I Heard (9/1/33) – Featuring Don Redman and his Orchestra, who appears in a unique live action introduction, against a special motorized backdrop set made to look like the bobbing heads of animals in Betty Boop’s Saloon. Betty is the hostess of the lunchtime crowd who work at the “Never Mine”, mining coal. She insists on tidiness, as her customers shower off before entering, but re=enter the shower upon exiting to replace the coal dust they washed off. She performs for the boys as they consume their varied orders from her bill-of-fare, then waits for the next shift as miners Bimbo and Koko (in their last appearance together) return to the mine via a freight elevator that can descend in any direction or angle. Bimbo breaks through into a back wall of the mine, discovering a cavern with ghosts conducting a baseball game, using a cartoon bomb as their ball. An urgent call is placed by Bimbo to anyone who will “hear” him, leading into the title song. Betty comes down to investigate (again losing her dress in the elevator). The ghosts knock a home run through the cavern wall, leaving Betty and Bimbo holding the bomb. They escape to the freight elevator, but the bomb rolls into the shaft too. The bomb develops a face, and sweats bullets as its fuse burns down. The explosion jettisons enough coal to last a year, which Betty neatly catches in a line of ore cars. As for the ghosts, they too are blasted skyward. Bimbo pulls a convenient lever in the ground, opening a line of graves to catch the spirits, then reverses the lever to seal them back where they belong. Songs: “Chant of the Weed”, Redman’s theme song, heard over the opening credits. Rest assured the weed referred to is neither crabgrass nor dandelion. Redman recorded it for both Brunswick and Columbia, the latter version released under the name of his crooner, Harlan Lattimore. A concert version was recorded in 1935 by Andre Kostelanatz on a 12″ Victor release. “How/, I Doin’, Hey Hey” was a 1926 song which had recently become popular for Redman, recorded by him for Brunswick. Clara Smith had had the original version on Columbia, with composer Len Fowler on piano. Waring’s Pennsylvanians covered it at the time of Redman’s revival on Victor. The Mills Brothers covered it on Brunswick. British versions included Jack Payne on Imperial, and Roy Fox on Decca. “I Heard” was originated by Redman’s band on Brunswick. The Mills Brothers also recorded “I Heard”, as the flip side of their version of “How’m I Doin’” on Brunswick.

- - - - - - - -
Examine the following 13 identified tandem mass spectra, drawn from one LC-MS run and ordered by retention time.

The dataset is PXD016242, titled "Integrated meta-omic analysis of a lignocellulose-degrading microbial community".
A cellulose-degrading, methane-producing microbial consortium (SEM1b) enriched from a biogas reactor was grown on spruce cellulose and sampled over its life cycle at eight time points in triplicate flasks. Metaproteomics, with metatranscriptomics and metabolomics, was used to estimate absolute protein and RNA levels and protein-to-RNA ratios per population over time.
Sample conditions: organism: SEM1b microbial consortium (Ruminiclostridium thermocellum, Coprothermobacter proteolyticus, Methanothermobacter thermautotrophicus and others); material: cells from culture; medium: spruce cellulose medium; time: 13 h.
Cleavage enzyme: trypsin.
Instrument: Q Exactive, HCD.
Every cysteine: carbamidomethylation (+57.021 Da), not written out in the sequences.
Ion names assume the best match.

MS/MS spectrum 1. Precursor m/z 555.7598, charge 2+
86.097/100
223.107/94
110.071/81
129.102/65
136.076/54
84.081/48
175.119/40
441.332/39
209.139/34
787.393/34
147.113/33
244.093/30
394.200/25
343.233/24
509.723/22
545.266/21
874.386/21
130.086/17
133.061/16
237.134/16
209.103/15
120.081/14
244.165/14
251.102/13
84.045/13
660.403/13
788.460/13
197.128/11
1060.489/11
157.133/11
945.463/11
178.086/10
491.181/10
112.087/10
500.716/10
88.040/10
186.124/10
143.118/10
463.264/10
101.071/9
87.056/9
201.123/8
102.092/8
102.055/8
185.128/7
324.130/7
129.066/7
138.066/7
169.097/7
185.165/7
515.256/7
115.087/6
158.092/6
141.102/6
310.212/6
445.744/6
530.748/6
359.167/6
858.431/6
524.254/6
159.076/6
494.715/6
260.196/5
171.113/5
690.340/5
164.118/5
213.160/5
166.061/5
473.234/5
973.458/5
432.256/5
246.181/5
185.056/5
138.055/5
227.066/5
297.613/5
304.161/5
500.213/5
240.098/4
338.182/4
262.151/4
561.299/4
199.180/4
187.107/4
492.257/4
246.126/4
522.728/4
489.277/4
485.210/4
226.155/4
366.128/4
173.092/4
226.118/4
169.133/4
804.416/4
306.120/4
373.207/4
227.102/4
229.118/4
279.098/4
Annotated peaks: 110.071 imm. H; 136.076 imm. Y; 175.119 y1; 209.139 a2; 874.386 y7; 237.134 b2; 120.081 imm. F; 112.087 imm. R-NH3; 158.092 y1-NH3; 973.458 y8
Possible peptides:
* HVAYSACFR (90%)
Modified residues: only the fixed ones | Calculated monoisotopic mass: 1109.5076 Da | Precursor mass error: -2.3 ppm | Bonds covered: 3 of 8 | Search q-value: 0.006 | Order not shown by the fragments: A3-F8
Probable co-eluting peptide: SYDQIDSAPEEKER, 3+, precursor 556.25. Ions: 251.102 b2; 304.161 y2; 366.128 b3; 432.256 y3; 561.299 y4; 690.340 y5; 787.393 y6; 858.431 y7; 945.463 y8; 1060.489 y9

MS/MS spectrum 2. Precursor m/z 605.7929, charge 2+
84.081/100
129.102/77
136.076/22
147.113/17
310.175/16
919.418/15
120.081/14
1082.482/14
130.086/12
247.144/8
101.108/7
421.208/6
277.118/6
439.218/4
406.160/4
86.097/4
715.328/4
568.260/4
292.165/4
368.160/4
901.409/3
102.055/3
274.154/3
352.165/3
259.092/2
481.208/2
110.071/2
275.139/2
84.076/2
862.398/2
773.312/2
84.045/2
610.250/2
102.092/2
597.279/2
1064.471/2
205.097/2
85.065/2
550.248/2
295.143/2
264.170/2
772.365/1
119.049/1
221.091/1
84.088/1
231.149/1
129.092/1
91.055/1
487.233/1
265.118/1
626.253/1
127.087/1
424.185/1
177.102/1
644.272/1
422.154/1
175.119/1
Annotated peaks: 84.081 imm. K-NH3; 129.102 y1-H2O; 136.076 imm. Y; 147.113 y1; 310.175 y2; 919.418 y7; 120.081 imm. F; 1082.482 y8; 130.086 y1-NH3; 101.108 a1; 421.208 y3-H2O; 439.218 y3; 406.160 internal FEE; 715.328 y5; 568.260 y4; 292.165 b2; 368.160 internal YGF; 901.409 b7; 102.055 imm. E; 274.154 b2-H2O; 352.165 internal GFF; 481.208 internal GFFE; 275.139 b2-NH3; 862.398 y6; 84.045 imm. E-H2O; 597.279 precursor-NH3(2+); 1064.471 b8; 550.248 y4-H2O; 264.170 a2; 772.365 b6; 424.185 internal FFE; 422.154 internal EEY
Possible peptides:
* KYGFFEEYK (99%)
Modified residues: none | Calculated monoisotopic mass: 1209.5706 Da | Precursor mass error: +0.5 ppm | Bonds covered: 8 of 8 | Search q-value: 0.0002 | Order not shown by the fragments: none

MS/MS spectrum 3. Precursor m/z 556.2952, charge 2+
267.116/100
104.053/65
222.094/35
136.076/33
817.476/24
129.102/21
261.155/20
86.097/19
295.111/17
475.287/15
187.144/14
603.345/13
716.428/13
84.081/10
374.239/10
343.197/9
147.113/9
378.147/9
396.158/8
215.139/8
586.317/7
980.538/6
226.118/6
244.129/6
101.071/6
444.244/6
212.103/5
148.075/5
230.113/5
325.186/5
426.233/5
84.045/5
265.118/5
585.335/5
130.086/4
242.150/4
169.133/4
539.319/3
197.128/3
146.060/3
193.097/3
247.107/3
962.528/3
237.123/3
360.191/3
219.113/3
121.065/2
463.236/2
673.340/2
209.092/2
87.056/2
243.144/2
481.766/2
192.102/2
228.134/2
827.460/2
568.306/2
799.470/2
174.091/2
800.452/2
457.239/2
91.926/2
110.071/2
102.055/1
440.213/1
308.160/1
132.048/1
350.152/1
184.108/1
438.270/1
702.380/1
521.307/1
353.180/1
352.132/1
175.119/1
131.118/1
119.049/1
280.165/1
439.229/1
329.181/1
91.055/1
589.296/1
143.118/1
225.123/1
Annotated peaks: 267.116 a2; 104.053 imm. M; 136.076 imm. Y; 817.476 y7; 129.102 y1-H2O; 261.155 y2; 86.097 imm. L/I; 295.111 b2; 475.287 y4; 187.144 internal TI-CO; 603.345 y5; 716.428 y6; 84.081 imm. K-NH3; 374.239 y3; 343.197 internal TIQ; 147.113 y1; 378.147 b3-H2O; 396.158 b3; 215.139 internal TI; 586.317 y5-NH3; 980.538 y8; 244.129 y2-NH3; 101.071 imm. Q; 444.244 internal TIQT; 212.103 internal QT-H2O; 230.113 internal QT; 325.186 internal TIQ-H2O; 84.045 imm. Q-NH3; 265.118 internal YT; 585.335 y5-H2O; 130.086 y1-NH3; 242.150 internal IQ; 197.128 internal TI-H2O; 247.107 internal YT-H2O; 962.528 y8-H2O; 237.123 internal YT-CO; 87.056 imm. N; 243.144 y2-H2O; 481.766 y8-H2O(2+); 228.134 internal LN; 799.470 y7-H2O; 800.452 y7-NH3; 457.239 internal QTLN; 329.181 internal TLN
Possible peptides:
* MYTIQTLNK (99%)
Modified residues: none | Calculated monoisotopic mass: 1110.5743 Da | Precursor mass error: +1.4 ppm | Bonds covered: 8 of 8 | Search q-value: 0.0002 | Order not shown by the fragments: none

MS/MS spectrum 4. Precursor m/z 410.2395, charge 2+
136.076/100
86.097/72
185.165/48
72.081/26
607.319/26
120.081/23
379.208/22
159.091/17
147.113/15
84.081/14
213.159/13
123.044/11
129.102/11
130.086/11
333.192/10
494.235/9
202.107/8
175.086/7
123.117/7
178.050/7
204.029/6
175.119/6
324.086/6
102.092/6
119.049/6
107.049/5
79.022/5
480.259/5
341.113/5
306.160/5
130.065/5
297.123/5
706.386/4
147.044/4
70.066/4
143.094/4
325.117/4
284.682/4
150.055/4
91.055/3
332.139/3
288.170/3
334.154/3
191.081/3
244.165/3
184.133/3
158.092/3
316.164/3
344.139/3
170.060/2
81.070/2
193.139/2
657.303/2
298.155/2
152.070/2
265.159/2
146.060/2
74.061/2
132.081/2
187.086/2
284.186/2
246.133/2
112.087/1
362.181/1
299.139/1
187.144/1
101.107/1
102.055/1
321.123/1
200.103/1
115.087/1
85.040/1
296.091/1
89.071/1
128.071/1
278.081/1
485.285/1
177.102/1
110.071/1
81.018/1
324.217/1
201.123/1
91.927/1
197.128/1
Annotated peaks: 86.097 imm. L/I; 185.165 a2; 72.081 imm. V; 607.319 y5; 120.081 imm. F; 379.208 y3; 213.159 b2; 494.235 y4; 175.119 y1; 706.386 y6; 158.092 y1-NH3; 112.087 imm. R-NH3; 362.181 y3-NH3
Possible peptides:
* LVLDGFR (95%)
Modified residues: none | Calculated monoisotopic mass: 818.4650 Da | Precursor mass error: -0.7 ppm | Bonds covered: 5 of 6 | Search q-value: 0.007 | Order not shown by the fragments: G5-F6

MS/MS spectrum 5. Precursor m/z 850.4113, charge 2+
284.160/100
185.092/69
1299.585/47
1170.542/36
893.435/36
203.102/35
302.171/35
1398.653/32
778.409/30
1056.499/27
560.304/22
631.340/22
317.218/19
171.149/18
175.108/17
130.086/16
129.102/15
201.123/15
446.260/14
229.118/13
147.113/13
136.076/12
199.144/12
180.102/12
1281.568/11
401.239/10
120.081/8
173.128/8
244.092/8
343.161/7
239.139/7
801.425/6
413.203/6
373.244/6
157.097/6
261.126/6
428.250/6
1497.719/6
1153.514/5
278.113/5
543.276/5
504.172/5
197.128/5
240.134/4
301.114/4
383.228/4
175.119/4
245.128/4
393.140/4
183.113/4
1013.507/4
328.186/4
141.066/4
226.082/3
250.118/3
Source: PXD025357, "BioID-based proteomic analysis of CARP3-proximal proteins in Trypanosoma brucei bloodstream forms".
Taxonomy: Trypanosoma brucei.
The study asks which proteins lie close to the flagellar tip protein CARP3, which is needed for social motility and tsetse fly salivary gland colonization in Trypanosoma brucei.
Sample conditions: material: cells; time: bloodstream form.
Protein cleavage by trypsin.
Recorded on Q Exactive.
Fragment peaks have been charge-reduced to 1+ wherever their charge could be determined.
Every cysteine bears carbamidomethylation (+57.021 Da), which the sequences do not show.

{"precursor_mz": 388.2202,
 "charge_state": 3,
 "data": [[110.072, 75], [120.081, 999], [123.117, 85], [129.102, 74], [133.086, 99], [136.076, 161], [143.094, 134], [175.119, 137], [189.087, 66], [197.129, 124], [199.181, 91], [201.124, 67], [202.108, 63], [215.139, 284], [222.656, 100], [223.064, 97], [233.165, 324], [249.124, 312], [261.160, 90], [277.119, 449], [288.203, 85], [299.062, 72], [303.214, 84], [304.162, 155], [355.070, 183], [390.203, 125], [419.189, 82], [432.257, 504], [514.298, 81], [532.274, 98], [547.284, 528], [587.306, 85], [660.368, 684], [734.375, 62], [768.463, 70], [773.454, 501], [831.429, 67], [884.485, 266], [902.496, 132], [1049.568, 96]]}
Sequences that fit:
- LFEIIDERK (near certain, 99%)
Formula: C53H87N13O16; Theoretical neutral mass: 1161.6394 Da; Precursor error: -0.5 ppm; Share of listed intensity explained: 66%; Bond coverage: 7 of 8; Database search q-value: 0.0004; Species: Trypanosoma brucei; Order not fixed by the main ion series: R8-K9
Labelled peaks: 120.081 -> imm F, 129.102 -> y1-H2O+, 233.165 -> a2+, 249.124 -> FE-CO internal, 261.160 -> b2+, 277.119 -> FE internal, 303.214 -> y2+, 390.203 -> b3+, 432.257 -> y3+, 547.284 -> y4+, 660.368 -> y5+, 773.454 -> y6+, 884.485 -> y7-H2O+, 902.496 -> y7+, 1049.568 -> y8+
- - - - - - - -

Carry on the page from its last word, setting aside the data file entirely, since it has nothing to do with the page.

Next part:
Morning, Noon, and Night (10/6/33) – Featuring Rubinoff and his Orchestra. A group of gangster cats are terrorizing chickens at Betty Boop’s farm – not to mention doing a good job of bullying Betty herself. Eventually, the farm rooster comes to the rescue in a round of fisticuffs with the cats, who finally get a dose of their own medicine, as Betty declares the rooster “The Winner”. Songs include “Give Me a Moment, Please” (Rubinoff’s theme song), a song introduced by Jeanette MacDonald in Monte Carlo. There were no commercial recordings of it at the time, but it was rediscovered circa 1956-57 by Joe Leahy on Unique Records, for the album, “Lovely Lady” (below). “Sweet Betty” is in the main score. “Morning, Noon, and Night in Vienna,” by Franz Von Suppe, was then a light classical favorite, but seems to have become less frequently performed as the years have gone by. A significant recording of the piece was performed by the Boston Pops for Victor. The work would also see use by other animation studios, most notable “Kiddie Koncert” for Walter Lantz, and “Baton Bunny” for Warner Bros.